CDC guidelines recommend initiating prompt treatment following diagnosis with combination antiretroviral medications (ART's). Each individual should have personalized medications based on drug resistance testing, epidemiologic determination of susceptibilities of the local prevalent viral strains, comorbid conditions, possible drug-to-drug interactions, and anticipated adverse effect profiles. The CDC provides recommendations for a general starting combination therapy (DHHS, 2019).
In an antiretroviral-naive individual, general guideline suggestions include a starting regimen considering the following factors (Fletcher, 2018):
All new HIV-positive clients should be offered ART.
While there are more than 25 medications from six major antiretroviral medications used for HIV treatment, the most commonly used are NRTIs, NNRTIs, and PIs.
The general starting regimen should include two nucleoside/nucleotide reverse transcriptase agents (NRTIs), either tenofovir/emtricitabine (TDF/FTC) or abacavir/lamivudine (ABC/3TC), plus a drug from one of the following classes: NNRTI, PI boosted with ritonavir (RTV) or INSTI.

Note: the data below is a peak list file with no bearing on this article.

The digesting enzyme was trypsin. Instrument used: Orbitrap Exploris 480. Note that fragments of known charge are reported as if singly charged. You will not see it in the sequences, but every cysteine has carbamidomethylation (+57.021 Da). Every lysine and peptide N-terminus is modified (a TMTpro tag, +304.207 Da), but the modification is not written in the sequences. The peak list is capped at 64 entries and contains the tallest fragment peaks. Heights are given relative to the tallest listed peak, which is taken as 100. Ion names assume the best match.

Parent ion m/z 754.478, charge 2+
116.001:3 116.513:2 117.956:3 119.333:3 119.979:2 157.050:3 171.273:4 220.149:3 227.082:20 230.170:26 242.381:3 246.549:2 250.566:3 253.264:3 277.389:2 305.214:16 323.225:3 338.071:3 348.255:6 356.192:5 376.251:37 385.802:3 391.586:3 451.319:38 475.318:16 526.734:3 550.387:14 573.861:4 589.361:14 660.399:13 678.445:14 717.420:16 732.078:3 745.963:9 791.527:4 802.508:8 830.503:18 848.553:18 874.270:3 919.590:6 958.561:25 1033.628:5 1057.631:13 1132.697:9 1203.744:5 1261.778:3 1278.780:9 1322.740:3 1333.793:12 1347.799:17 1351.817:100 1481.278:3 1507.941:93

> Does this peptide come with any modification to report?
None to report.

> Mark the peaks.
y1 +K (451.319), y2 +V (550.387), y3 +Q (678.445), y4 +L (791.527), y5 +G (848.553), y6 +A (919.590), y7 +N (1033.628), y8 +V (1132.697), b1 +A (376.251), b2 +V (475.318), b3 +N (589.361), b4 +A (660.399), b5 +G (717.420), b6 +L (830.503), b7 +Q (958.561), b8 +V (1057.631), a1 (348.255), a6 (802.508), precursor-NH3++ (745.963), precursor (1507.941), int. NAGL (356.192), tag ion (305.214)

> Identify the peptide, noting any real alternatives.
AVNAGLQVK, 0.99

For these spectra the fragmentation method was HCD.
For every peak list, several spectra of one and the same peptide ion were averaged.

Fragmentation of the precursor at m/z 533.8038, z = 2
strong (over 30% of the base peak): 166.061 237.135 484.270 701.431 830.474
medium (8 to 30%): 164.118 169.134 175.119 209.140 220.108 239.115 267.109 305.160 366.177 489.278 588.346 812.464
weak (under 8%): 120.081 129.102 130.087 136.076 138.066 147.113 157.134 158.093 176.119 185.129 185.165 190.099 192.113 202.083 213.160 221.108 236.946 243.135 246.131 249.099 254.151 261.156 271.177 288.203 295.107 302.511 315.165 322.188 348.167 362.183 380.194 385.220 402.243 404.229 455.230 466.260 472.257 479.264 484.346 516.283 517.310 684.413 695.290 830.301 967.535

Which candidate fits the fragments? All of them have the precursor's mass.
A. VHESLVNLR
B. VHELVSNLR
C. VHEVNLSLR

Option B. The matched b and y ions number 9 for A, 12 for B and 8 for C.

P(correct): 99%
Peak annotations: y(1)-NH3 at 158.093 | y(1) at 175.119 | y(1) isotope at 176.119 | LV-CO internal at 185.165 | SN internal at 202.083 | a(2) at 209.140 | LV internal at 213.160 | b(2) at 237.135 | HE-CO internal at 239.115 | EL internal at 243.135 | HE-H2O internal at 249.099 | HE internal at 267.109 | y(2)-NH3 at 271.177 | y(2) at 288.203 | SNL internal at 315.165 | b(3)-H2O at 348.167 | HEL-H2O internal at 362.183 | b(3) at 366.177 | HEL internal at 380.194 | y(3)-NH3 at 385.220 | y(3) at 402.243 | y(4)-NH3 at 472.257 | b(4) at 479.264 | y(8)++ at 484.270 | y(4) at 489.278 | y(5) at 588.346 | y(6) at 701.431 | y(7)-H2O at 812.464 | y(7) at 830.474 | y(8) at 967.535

Marissa, 28, comes to you after a public health worker contacted her as a newly diagnosed HIV client reported contact. Marissa is especially concerned because she recently was pregnant and plans to carry her baby to term.
Confirmation tests indicate Marissa is indeed pregnant and, unfortunately, has also contracted the HIV virus.
The National Institute of Health (NIH) and the CDC recommend HIV testing for all pregnant women. Some regions automatically include HIV testing as part of routine prenatal care. In contrast, others separate it as an additional opt-in test. The CDC recommends and requests that HIV tests be routine for all pregnant women.
Marissa was provided information about the means of protecting her unborn child, herself, and potential contacts from the dangers of HIV infection. Nonjudgmental information was provided that the unborn baby would be at heightened risk for mother-to-child transmission of HIV during pregnancy, labor, and delivery, and afterward by breastfeeding. Marissa was assured that less than two babies in 100 with HIV-positive mothers get the infection before or during birth with proper medication and treatment.
Antiretroviral medications are strongly recommended:
Throughout the pregnancy – combinations of at least three different ART medications are generally used based on unwanted effect profiles.
During labor and delivery – additional intravenous AZT is recommended for the mother during labor and through the delivery process in addition to the oral ARTs.
After birth – liquid AZT is given to the newborn as a six-week preventative. Babies whose mothers were not on a pre-birth ART regimen may also receive additional anti-HIV medications.